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Jewish Quarter (Josefov)
Josefov, Prague 1

Jewish Quarter (Josefov)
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address of Jewish Quarter (Josefov)
Jewish Quarter (Josefov),
Josefov, Prague 1, Czechia
public transport to get to Jewish Quarter (Josefov)
Metro station: Staromestska (line A)
Tram stop: Staromestska (trams 2,17,18)
places of interest near to Jewish Quarter (Josefov)
-Old Town Square
-Jewish Museum in Prague
-Spanish Synagogue
-La Casa Argentina Restaurant & Bar
-White Horse Restaurant
-Indian Jewel Restaurant
-Café Mozart
-Potrefena Husa Platnerska Pub Restaurant
-La Bodeguita del Medio Bar Restaurant
Browse all city centre restaurants
map showing Jewish Quarter (Josefov) in Prague
The Jewish Quarter (Josefov) in Prague is located between the Old Town Square and the Vltava River.

The torrid history of the former Jewish Ghetto began in the 13th century, when Jewish people were ordered to vacate their disparate homes and settle in this one area.

Over the centuries, with Jews banned from living anywhere else in Prague, and with new arrivals expelled from Moravia, Germany, Austria and Spain joining them, ever more people crowded in to the quarter.

To add to this, inhabitants of the ghetto were forced to endure structural changes at the whim of the emperor or whichever ruler exercised control over them. The latest occurred in 1893-1913, when a number of buildings were flattened and the layout of the streets was remodelled.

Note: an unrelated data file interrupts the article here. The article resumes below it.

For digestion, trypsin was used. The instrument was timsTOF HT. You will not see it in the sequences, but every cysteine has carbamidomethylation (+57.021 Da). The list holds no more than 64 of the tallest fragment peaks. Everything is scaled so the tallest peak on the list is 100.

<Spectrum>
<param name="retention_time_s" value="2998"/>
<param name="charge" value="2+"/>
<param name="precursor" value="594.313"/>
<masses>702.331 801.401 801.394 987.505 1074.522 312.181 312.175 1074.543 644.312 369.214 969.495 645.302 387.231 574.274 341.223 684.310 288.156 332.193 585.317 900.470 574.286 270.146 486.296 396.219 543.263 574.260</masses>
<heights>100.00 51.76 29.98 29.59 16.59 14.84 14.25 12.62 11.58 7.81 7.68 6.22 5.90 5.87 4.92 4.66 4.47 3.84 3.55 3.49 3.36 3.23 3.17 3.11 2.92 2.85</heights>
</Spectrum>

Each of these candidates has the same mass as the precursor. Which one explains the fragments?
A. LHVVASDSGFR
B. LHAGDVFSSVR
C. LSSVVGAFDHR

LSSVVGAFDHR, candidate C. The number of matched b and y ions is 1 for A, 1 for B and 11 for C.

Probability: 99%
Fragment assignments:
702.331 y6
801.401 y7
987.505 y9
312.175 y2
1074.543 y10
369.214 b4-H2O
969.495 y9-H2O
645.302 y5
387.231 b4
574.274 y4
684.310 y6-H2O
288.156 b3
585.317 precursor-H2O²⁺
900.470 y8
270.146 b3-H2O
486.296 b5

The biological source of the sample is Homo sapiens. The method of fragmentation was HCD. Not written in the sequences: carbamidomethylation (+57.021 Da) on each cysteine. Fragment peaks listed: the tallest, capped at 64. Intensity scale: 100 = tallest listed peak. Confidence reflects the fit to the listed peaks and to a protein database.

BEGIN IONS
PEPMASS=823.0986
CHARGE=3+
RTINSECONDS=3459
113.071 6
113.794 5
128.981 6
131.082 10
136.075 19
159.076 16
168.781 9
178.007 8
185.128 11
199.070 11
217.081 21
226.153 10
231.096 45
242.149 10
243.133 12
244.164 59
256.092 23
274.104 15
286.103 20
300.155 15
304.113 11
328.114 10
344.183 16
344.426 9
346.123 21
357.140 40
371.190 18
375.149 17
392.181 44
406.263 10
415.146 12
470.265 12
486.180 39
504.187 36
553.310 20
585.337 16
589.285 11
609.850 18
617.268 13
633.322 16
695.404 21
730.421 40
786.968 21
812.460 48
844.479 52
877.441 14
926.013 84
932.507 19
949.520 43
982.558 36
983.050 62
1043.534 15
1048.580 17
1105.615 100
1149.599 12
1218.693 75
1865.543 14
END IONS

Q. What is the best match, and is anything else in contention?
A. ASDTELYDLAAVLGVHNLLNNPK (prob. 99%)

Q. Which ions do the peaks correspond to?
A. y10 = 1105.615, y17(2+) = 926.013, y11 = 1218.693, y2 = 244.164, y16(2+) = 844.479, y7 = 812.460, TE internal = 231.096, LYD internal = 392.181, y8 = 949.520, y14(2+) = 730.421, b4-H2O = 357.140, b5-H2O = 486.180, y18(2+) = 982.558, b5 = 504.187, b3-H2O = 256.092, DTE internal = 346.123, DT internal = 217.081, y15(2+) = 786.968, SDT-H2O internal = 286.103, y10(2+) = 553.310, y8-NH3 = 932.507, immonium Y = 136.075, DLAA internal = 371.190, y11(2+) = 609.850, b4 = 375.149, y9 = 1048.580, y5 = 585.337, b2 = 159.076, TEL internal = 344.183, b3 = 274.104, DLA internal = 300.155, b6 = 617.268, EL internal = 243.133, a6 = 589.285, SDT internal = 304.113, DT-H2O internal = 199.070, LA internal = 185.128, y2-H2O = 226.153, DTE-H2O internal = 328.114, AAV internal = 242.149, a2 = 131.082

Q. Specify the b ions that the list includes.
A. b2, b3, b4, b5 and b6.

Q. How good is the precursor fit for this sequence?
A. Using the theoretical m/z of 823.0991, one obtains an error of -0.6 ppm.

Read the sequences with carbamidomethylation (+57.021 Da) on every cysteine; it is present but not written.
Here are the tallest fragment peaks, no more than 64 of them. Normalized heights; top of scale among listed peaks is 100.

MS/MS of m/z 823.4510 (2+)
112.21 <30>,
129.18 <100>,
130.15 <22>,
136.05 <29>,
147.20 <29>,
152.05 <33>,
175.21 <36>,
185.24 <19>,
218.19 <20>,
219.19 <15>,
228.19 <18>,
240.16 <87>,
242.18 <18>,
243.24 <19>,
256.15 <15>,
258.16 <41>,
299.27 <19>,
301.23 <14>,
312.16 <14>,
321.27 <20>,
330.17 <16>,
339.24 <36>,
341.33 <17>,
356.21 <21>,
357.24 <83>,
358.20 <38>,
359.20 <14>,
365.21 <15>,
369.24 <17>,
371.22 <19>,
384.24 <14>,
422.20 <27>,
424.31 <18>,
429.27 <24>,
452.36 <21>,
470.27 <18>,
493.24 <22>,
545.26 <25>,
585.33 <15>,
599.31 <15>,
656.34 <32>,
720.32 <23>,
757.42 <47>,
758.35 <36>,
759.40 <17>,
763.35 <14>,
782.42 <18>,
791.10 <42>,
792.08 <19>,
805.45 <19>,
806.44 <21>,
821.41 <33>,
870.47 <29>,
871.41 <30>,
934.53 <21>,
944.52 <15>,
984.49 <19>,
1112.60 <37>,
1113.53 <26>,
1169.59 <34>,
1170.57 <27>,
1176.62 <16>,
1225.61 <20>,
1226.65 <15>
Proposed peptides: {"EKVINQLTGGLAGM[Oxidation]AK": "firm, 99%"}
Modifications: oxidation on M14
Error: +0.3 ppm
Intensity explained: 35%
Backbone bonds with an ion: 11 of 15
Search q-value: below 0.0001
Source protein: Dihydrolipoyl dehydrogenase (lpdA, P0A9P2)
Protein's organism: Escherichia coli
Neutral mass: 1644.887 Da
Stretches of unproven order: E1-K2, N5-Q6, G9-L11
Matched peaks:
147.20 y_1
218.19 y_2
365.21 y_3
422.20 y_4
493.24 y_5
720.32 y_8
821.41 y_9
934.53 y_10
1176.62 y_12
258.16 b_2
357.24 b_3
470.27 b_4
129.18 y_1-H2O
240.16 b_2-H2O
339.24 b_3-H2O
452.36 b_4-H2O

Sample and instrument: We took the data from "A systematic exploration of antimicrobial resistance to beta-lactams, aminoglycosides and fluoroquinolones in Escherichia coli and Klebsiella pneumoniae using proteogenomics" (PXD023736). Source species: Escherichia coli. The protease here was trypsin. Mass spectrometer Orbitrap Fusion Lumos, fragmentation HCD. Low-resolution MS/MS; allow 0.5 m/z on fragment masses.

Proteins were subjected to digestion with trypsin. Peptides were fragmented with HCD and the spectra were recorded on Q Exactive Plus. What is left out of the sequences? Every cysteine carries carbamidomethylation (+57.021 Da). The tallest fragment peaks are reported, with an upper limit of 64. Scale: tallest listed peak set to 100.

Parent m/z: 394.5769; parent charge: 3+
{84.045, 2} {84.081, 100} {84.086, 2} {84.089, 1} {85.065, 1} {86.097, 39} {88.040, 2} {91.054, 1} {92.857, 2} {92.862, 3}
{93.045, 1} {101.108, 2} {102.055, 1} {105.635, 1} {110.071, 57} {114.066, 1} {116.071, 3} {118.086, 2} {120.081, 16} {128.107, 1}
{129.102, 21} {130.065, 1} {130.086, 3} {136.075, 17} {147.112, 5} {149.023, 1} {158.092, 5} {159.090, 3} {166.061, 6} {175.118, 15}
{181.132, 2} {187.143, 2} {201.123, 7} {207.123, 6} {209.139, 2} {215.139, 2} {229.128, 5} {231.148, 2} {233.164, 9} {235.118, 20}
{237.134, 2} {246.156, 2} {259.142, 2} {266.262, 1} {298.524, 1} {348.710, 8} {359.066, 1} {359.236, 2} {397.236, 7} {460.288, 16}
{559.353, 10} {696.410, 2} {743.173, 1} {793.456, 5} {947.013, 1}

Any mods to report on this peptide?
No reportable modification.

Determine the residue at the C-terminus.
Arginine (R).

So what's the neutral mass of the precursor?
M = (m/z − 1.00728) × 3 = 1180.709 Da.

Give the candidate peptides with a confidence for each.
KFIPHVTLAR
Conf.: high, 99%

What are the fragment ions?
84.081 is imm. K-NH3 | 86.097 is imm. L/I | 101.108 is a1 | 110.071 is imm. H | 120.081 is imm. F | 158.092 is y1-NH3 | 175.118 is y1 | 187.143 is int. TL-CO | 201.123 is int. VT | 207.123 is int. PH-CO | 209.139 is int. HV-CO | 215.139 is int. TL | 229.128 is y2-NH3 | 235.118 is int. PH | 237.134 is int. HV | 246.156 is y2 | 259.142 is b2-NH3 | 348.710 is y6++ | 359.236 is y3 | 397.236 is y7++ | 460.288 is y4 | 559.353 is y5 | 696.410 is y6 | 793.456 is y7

Fortunately, most of the significant historic buildings were saved from destruction, and they remain a testimony to the history of the Jews in Prague. They form the best preserved complex of historical Jewish monuments in Europe.

The Jewish Quarter has: six synagogues, including the Spanish Synagogue, Maisel Synagogue and the Old-New Synagogue; the Jewish Ceremonial Hall; and the most remarkable, the Old Jewish Cemetery.

The monuments even survived Nazi occupation in the 20th century; Adolf Hitler intended to preserve the Jewish Quarter in Prague as a “Museum of an Extinct Race”.

To this end, the Nazis plundered Jewish artefacts from other occupied territories and brought them to Prague to form part of the museum.

Today, the most significant historical monuments in the Jewish Quarter, all except the Old-New Synagogue, form the Jewish Museum in Prague.

You can visit the Jewish Museum by either purchasing a self-guided ticket or by booking a Jewish Quarter Tour.

The Old-New Synagogue requires a separate ticket, which you can buy on the day, or if you are on a tour the guide can arrange it.

The Jewish Quarter is also the birthplace of the celebrated Jewish novelist Franz Kafka, who is commemorated with a statue on Dusni street.


Note: To explore the Jewish Quarter, we recommend the Jewish Quarter Tour. With such a turbulent history and so many stories attached to the area, it is difficult to overstate how much a guide can bring to your understanding of it.

Other Prague tours that include the Jewish Quarter:
Old Town & Jewish Quarter Tour
Prague Historical Centre Tour
Historical Centre & Castle Tour
Prague Explorer Tour + Boat Trip
Prague City & Castle Tour + Boat Trip.

Note: To find out more about the fate of the Jewish people during the Nazi occupation, we recommend the Terezin Tour. Many residents of the Jewish Quarter were transported to Terezin (Theresienstadt), the concentration camp and Jewish ghetto located 60km north of Prague, and the Terezin Tour is a sobering excursion to visit it.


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